A home for a gerbil

Even if your gerbils live in a tank (a hutch would rarely be a home for gerbils in the UK) or a cage at home, it is still possible to get close to their natural living conditions, making the animals feel as comfortable as possible.

In the wild
The gerbil that we keep as a house pet originally came from Mongolia. There, the landscape consists mainly of savanna and semi-desert. Gerbils are talented builders: they make complicated underground networks if tunnels, nesting and storage rooms.

The strong hind paws of the gerbil are useful tools in the digging that’s needed. The animals dig tunnels and holes with their short, but strong front paws and push the waste soil to the back with their back legs. Tunnels are usually dug close to plants, so that the roots can offer support. A gerbil’s residence normally has more than one entrance. There are several escape routes for the family in case an enemy enters the burrow. Usually one gerbil family live in one burrow, but sometimes several families work together. This is especially the case when it comes to warning each other in the case of danger. Gerbils normally stay in the proximity of the burrow, even when searching for food.

Housing in captivity
So a gerbil is a real digger and rooter. It won’t be happy living on an old newspaper or a thin layer of sawdust, so a thick floor covering is a must. You need to think about that when choosing a gerbil cage. But, despite their yearning for digging, they deserve a comfortable and well looked-after home that should at least fulfill the following conditions:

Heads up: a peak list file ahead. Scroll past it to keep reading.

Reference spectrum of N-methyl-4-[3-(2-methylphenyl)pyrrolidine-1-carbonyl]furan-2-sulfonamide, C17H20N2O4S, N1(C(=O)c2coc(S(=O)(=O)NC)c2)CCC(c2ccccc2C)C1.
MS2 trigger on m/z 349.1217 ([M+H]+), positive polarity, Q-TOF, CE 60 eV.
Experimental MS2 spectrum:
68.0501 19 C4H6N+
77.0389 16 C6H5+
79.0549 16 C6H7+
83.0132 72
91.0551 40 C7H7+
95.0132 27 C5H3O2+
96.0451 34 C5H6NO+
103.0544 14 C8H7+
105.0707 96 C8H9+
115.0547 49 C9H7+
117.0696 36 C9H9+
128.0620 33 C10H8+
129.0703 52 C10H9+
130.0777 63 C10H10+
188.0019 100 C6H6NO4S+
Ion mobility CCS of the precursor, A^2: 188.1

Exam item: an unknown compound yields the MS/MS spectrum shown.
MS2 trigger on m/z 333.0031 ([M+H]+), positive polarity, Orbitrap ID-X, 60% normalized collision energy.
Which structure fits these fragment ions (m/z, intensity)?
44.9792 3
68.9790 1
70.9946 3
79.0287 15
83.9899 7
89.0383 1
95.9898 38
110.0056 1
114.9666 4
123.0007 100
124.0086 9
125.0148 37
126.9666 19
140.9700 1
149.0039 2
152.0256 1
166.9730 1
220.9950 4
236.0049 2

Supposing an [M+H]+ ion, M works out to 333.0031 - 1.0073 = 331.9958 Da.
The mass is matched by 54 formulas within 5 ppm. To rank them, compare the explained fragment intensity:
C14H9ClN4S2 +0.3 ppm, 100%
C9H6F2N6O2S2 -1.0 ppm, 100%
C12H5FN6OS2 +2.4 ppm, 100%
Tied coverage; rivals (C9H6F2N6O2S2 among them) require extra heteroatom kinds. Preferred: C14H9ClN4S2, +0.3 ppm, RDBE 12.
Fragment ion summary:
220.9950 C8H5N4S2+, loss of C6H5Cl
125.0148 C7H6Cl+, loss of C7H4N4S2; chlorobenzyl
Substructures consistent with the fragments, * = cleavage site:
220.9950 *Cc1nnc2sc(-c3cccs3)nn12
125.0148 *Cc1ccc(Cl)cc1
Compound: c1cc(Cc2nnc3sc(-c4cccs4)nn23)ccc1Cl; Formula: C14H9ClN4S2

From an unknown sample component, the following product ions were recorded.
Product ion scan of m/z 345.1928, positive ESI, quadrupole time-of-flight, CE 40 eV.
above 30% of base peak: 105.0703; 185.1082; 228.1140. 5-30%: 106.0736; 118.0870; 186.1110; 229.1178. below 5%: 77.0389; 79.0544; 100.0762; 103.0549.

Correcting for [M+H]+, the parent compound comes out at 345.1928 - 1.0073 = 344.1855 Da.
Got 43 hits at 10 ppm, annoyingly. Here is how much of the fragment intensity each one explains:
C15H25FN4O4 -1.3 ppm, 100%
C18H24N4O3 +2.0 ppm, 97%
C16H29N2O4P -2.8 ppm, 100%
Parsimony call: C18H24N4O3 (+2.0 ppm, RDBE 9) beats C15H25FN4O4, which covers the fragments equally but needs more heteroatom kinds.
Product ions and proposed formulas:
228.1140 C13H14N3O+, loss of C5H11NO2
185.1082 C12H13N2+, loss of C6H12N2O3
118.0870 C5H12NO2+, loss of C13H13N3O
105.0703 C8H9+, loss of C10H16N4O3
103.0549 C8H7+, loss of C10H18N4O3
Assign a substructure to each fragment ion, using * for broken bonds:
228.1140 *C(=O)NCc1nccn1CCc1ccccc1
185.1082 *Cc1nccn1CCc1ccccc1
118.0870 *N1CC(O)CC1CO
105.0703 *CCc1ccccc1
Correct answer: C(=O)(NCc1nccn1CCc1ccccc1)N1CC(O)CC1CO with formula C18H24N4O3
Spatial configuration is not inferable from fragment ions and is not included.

• Their home should keep its resident inside. A poorly closing door, chinks, small holes or too wide a space between bars can be enough. Also bear in mind that gerbils have very sharp rodent teeth, which can get through anything that is not made of glass, stone or steel.
  • Their home should be safe for animals and humans. No spikes or other objects, which may harm them, sharp glass edges or lids that fall inward.
  • It should be easy to clean, there should be no corner or holds that prevent you from cleaning parts of their home.
  • I should be made of a material that won’t absorb moisture or smells. Wood is unsuitable for making an animal cage unless it’s been treated with a water-repelling coating. When animal urine soaks into wood, it will begin to rot and smell. Glass or plastics, on the other hand, are ideal.
  • The opening must be wide enough for you to be able to access the entire area of their home, not just for cleaning purposes but also to be able to catch the animal of necessary. If the door is too small the animal may be able to get into a corner that you can’t get at.
  • Your gerbils’ home must be well ventilated. When cage litter is soaked in urine the ammonia smell can hang around in the bottom of the container. With insufficient ventilation, this can be harmful to the animals.
  • There should be areas where the animals can withdraw to in peace.